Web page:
Right off the bat I think it needs to be said that snowboarding is largely a technique driven sport. Some high level riders (like Ryan Knapton) are admittedly "too fat and not strong enough", but because their technique is so good that they use much less muscle force to accomplish the same thing.
By riding more you get better, specifically in these ways:
- You're more comfortable going faster, so you don't push your edges so hard.
- You can ride your board more and not fight it as much.
- You don't crash as much, and those crashes really can make you sore (or worse).
- You ride the appropriate board for the conditions so as an example you won't be trying to butter/tail press a small board through deep powder and will rather just ride a bigger board.
- You can ride switch to give your back leg a vacation and share the load a bit.
None of that has anything to do with squats or box jumps, rather it's just the benefit of riding all the time. Those muscle memory skills tend to stick around for years (even decades) unlike muscle fitness which can drop within weeks if not used.
But even for an accomplished rider in good shape, something like pushing through deep powder all day long will exhaust you. Carving your way down blue groomers is one thing but ruddering around your tail in powder or blasting through tracked out lines is much more energy demanding. To that end, these are the training techniques I employ and would encourage others to do the same:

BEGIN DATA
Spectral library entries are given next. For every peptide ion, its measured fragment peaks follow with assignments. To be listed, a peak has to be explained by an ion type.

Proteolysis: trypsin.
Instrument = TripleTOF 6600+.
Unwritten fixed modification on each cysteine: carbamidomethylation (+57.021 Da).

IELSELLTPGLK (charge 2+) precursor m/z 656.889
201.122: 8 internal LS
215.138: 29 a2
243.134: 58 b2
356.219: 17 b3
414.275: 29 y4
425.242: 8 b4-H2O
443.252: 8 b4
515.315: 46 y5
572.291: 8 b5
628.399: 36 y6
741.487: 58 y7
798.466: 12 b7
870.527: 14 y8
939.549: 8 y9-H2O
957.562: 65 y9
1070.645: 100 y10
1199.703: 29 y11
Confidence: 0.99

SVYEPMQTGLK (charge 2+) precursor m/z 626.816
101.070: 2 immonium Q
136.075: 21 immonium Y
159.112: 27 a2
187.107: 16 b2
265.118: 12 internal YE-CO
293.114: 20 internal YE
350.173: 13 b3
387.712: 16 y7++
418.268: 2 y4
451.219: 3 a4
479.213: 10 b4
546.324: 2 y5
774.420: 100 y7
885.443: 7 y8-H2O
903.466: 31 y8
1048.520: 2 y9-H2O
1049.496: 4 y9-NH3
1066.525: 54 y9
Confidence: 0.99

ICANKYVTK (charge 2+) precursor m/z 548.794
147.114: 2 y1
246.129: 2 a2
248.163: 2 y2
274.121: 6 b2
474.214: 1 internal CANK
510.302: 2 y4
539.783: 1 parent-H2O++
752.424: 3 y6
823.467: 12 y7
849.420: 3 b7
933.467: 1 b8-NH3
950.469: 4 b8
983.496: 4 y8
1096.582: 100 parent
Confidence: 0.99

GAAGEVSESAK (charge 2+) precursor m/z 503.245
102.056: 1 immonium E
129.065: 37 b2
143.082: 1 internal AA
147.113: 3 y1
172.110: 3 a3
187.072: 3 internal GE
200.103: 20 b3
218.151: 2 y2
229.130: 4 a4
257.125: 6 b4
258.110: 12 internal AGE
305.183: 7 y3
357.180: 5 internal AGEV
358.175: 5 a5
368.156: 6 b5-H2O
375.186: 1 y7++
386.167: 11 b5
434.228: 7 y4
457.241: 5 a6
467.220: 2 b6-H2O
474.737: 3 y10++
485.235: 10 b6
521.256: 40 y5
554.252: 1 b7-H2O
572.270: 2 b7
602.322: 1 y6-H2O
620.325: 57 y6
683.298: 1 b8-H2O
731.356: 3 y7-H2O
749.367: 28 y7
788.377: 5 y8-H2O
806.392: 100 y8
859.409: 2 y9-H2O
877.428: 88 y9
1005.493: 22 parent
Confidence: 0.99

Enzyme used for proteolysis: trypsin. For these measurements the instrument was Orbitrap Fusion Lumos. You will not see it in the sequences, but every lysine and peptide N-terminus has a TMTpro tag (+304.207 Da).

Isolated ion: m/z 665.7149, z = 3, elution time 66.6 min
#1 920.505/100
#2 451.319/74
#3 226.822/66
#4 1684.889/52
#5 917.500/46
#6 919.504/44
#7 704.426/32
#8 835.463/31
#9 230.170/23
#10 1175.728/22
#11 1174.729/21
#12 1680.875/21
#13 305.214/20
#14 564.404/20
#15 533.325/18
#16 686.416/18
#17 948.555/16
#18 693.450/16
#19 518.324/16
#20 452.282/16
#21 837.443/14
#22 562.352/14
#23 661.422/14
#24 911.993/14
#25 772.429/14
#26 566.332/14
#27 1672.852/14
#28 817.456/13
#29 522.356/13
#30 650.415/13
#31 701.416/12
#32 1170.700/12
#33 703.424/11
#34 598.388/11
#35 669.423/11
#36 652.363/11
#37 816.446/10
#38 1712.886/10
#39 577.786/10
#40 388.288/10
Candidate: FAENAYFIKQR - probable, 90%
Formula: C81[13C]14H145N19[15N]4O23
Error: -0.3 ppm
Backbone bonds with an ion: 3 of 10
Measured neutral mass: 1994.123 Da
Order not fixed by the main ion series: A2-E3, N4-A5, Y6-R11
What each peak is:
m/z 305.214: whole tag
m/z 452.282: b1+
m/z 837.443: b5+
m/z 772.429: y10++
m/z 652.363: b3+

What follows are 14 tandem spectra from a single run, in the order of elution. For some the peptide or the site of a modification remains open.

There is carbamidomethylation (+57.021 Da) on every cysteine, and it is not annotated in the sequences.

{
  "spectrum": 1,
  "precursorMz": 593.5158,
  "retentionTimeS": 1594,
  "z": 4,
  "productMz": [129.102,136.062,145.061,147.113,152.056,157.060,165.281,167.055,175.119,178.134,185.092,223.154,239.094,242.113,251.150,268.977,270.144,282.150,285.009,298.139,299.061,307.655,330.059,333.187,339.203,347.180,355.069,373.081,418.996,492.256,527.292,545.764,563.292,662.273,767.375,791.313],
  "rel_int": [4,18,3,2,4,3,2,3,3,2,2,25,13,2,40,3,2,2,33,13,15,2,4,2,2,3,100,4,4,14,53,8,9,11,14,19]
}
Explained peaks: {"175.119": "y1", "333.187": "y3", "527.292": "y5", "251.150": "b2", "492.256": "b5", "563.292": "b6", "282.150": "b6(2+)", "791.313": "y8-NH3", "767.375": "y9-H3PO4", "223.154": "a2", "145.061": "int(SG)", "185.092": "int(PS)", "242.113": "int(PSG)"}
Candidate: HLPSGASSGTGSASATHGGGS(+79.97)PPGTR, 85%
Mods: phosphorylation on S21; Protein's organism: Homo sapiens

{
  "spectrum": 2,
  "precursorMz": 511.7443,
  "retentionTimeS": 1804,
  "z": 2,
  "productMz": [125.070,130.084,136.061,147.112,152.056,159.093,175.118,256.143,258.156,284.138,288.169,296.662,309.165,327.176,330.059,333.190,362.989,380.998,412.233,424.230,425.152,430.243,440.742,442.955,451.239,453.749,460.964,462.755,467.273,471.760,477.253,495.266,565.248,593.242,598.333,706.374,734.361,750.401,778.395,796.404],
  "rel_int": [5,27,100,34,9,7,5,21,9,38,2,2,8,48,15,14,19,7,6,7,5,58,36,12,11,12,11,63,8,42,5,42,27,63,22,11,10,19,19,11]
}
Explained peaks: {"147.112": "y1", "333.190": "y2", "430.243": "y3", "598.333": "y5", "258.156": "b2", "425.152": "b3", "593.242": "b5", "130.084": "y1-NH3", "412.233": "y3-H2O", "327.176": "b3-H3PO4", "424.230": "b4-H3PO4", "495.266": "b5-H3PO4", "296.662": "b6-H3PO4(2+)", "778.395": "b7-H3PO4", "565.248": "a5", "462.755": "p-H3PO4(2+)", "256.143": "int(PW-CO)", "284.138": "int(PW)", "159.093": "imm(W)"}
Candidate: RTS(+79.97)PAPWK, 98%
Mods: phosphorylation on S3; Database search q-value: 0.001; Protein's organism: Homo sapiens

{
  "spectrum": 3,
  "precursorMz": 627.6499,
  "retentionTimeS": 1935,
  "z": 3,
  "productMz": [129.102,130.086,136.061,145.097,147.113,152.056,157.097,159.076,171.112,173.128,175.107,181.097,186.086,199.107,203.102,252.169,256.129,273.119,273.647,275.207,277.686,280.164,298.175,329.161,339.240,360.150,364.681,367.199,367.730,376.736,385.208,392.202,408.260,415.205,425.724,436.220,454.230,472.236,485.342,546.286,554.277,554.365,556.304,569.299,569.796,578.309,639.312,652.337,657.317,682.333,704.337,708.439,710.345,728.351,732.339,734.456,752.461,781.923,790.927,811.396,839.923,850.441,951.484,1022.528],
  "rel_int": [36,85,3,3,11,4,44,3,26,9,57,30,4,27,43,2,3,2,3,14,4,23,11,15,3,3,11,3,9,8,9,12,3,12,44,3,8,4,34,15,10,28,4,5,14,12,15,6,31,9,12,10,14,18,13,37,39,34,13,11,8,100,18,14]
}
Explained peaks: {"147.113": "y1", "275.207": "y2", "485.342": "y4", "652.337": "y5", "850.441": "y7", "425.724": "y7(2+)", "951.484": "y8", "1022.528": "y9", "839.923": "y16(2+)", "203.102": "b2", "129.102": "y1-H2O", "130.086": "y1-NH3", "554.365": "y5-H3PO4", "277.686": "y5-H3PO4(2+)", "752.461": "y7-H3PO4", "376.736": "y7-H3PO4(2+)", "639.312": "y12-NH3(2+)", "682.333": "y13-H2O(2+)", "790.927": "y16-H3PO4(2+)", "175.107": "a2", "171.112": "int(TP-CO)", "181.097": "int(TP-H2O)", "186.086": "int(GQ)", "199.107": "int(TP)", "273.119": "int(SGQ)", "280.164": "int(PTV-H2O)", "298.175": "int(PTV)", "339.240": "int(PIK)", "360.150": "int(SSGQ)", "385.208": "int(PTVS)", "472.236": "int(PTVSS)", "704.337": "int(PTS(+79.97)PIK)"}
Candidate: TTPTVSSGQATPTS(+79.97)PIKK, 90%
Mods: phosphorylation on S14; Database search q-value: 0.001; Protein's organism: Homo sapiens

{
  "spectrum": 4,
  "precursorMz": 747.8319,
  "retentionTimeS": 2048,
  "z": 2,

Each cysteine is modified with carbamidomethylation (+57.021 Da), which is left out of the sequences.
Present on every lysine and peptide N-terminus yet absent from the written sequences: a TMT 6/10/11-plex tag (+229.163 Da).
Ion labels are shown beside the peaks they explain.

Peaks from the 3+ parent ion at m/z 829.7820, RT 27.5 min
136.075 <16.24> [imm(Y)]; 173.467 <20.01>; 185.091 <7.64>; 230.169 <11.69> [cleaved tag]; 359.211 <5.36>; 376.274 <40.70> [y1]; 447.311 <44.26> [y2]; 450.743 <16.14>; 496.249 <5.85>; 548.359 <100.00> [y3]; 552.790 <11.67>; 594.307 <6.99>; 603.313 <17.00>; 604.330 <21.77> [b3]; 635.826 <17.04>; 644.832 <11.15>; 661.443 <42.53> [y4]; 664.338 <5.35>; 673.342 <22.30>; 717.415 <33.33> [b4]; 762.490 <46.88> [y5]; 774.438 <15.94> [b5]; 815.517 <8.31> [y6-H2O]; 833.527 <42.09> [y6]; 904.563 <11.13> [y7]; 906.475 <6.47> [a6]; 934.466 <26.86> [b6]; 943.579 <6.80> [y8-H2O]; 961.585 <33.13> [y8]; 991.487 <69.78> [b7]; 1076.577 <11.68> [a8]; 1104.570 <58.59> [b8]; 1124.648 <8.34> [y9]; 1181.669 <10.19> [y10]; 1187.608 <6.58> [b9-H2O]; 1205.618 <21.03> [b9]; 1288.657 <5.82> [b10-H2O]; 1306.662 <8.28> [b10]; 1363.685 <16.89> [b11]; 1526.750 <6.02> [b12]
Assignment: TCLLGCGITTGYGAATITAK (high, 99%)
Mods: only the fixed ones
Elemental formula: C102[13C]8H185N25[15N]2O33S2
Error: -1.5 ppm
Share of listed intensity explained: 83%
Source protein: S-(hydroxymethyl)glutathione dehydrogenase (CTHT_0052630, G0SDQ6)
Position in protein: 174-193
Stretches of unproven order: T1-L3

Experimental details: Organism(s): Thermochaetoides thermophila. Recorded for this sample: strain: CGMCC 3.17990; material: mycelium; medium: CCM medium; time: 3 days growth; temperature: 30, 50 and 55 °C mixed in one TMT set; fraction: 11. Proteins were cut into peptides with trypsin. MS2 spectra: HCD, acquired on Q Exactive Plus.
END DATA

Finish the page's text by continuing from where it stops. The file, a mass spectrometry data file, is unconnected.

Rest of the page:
- Back squats. The head-to-toe nature of these are just too good to ignore. I would focus on the higher rep range (8-12) unless you have other goals.
- Balance board stands and balance board squats. This encourages good technique which reduces the muscular force employed.
- Wall shots. I like these in particular because they teach explosive (power) moves, especially if you get your feet to leave the ground on the toss. But on the catch you end up being slightly cock-eyed and have to adjust quickly which is common on a snowboard.
- The seated ball throw is good, I use a medicine ball with some bounce and throw it against a wall (~3 feet / 1 meter away).
Just on a personal note, I live at 8K feet in Mammoth, and put over 120 days on my season pass last year. But a lot of those "days" where 1-2 hours hitting a small park area. If I rode hard all day following a big snow dump there's no way I was going back the following day. Or if I went back is was on groomers hanging out with someone who's just learning. My legs were too cooked and I needed the recovery time. You need all your skills and muscle freshness to tackle terrain that's advanced for whatever level you're at, and showing up still trashed from yesterday isn't a safe move.
In short, I'd focus on more riding and trying to dial in your technique. Smoother carving and being able to handle tougher terrain with ease. Next, do the training steps above which just in general make you bigger/faster/stronger. And finally pick the days you want to send it, the days you want to work on park features, and the days you want to rest or chill. Spending a day working on your carves or riding switch is a day well spent but won't tire you out as much as really pushing the pedal to the floor.